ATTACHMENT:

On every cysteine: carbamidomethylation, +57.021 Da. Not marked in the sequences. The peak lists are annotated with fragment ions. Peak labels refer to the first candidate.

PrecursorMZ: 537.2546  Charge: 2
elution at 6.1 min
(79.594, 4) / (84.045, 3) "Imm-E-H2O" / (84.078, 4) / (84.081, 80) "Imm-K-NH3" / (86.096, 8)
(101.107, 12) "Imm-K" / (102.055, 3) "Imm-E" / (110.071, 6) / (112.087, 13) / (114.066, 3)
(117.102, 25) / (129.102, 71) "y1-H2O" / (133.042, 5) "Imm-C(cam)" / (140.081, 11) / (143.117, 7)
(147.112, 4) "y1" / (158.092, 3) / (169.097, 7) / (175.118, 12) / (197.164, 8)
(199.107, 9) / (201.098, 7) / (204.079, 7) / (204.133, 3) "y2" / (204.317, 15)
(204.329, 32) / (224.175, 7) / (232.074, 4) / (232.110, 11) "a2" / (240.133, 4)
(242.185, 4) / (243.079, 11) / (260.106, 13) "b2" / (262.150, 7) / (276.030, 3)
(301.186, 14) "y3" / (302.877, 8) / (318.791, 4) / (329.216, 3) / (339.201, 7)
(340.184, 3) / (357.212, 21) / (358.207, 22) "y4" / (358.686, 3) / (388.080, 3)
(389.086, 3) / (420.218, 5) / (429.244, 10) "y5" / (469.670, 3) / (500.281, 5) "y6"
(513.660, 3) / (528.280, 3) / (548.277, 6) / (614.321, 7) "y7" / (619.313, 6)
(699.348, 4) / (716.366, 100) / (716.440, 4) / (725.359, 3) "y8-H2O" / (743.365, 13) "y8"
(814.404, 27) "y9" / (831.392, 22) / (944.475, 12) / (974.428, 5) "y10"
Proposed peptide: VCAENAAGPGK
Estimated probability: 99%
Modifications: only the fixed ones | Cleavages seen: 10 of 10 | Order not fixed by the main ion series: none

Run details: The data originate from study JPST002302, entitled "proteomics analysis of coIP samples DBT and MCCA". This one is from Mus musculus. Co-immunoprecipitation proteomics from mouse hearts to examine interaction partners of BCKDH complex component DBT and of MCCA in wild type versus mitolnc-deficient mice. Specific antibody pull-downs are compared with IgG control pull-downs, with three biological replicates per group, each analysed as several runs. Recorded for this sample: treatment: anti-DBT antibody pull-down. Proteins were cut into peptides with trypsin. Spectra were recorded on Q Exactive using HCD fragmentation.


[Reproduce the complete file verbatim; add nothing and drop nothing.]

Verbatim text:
On every cysteine: carbamidomethylation, +57.021 Da. Not marked in the sequences. The peak lists are annotated with fragment ions. Peak labels refer to the first candidate.

PrecursorMZ: 537.2546  Charge: 2
elution at 6.1 min
(79.594, 4) / (84.045, 3) "Imm-E-H2O" / (84.078, 4) / (84.081, 80) "Imm-K-NH3" / (86.096, 8)
(101.107, 12) "Imm-K" / (102.055, 3) "Imm-E" / (110.071, 6) / (112.087, 13) / (114.066, 3)
(117.102, 25) / (129.102, 71) "y1-H2O" / (133.042, 5) "Imm-C(cam)" / (140.081, 11) / (143.117, 7)
(147.112, 4) "y1" / (158.092, 3) / (169.097, 7) / (175.118, 12) / (197.164, 8)
(199.107, 9) / (201.098, 7) / (204.079, 7) / (204.133, 3) "y2" / (204.317, 15)
(204.329, 32) / (224.175, 7) / (232.074, 4) / (232.110, 11) "a2" / (240.133, 4)
(242.185, 4) / (243.079, 11) / (260.106, 13) "b2" / (262.150, 7) / (276.030, 3)
(301.186, 14) "y3" / (302.877, 8) / (318.791, 4) / (329.216, 3) / (339.201, 7)
(340.184, 3) / (357.212, 21) / (358.207, 22) "y4" / (358.686, 3) / (388.080, 3)
(389.086, 3) / (420.218, 5) / (429.244, 10) "y5" / (469.670, 3) / (500.281, 5) "y6"
(513.660, 3) / (528.280, 3) / (548.277, 6) / (614.321, 7) "y7" / (619.313, 6)
(699.348, 4) / (716.366, 100) / (716.440, 4) / (725.359, 3) "y8-H2O" / (743.365, 13) "y8"
(814.404, 27) "y9" / (831.392, 22) / (944.475, 12) / (974.428, 5) "y10"
Proposed peptide: VCAENAAGPGK
Estimated probability: 99%
Modifications: only the fixed ones | Cleavages seen: 10 of 10 | Order not fixed by the main ion series: none

Run details: The data originate from study JPST002302, entitled "proteomics analysis of coIP samples DBT and MCCA". This one is from Mus musculus. Co-immunoprecipitation proteomics from mouse hearts to examine interaction partners of BCKDH complex component DBT and of MCCA in wild type versus mitolnc-deficient mice. Specific antibody pull-downs are compared with IgG control pull-downs, with three biological replicates per group, each analysed as several runs. Recorded for this sample: treatment: anti-DBT antibody pull-down. Proteins were cut into peptides with trypsin. Spectra were recorded on Q Exactive using HCD fragmentation.